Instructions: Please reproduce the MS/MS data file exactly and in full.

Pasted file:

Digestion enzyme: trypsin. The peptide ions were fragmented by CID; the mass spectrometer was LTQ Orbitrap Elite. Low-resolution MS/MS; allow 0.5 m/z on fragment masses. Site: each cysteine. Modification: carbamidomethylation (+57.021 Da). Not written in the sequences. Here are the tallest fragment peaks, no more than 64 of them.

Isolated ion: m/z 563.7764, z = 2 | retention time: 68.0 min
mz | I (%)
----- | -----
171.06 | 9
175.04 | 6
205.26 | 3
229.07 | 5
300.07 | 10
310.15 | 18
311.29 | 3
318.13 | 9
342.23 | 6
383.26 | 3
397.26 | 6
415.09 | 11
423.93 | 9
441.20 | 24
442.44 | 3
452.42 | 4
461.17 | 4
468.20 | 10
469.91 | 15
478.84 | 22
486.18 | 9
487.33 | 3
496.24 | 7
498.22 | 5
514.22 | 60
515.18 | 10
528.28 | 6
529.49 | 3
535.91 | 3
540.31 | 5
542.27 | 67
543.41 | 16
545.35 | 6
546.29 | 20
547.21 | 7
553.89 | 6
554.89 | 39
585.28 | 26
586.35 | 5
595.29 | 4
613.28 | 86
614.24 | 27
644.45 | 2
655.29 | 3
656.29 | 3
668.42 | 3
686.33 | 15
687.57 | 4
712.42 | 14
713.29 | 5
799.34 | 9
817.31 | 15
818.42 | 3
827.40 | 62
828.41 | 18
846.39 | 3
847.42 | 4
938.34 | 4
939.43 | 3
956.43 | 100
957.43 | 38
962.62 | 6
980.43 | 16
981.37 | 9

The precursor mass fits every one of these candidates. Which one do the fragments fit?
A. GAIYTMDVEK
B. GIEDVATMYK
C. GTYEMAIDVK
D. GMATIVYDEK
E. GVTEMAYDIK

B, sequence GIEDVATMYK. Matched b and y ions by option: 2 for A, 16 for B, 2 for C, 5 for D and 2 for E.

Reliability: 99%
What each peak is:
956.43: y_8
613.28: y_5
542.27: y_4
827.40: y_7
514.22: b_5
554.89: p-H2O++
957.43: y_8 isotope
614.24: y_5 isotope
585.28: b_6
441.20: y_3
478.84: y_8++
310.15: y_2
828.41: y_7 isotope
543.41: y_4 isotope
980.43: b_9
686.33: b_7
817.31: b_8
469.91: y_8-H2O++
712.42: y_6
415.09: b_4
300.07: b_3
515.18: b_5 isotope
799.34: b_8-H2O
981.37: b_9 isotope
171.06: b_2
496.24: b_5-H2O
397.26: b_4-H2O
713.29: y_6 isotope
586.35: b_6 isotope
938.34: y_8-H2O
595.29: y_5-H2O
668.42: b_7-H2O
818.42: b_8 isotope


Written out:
Digestion enzyme: trypsin. The peptide ions were fragmented by CID; the mass spectrometer was LTQ Orbitrap Elite. Low-resolution MS/MS; allow 0.5 m/z on fragment masses. Site: each cysteine. Modification: carbamidomethylation (+57.021 Da). Not written in the sequences. Here are the tallest fragment peaks, no more than 64 of them.

Isolated ion: m/z 563.7764, z = 2 | retention time: 68.0 min
mz | I (%)
----- | -----
171.06 | 9
175.04 | 6
205.26 | 3
229.07 | 5
300.07 | 10
310.15 | 18
311.29 | 3
318.13 | 9
342.23 | 6
383.26 | 3
397.26 | 6
415.09 | 11
423.93 | 9
441.20 | 24
442.44 | 3
452.42 | 4
461.17 | 4
468.20 | 10
469.91 | 15
478.84 | 22
486.18 | 9
487.33 | 3
496.24 | 7
498.22 | 5
514.22 | 60
515.18 | 10
528.28 | 6
529.49 | 3
535.91 | 3
540.31 | 5
542.27 | 67
543.41 | 16
545.35 | 6
546.29 | 20
547.21 | 7
553.89 | 6
554.89 | 39
585.28 | 26
586.35 | 5
595.29 | 4
613.28 | 86
614.24 | 27
644.45 | 2
655.29 | 3
656.29 | 3
668.42 | 3
686.33 | 15
687.57 | 4
712.42 | 14
713.29 | 5
799.34 | 9
817.31 | 15
818.42 | 3
827.40 | 62
828.41 | 18
846.39 | 3
847.42 | 4
938.34 | 4
939.43 | 3
956.43 | 100
957.43 | 38
962.62 | 6
980.43 | 16
981.37 | 9

The precursor mass fits every one of these candidates. Which one do the fragments fit?
A. GAIYTMDVEK
B. GIEDVATMYK
C. GTYEMAIDVK
D. GMATIVYDEK
E. GVTEMAYDIK

B, sequence GIEDVATMYK. Matched b and y ions by option: 2 for A, 16 for B, 2 for C, 5 for D and 2 for E.

Reliability: 99%
What each peak is:
956.43: y_8
613.28: y_5
542.27: y_4
827.40: y_7
514.22: b_5
554.89: p-H2O++
957.43: y_8 isotope
614.24: y_5 isotope
585.28: b_6
441.20: y_3
478.84: y_8++
310.15: y_2
828.41: y_7 isotope
543.41: y_4 isotope
980.43: b_9
686.33: b_7
817.31: b_8
469.91: y_8-H2O++
712.42: y_6
415.09: b_4
300.07: b_3
515.18: b_5 isotope
799.34: b_8-H2O
981.37: b_9 isotope
171.06: b_2
496.24: b_5-H2O
397.26: b_4-H2O
713.29: y_6 isotope
586.35: b_6 isotope
938.34: y_8-H2O
595.29: y_5-H2O
668.42: b_7-H2O
818.42: b_8 isotope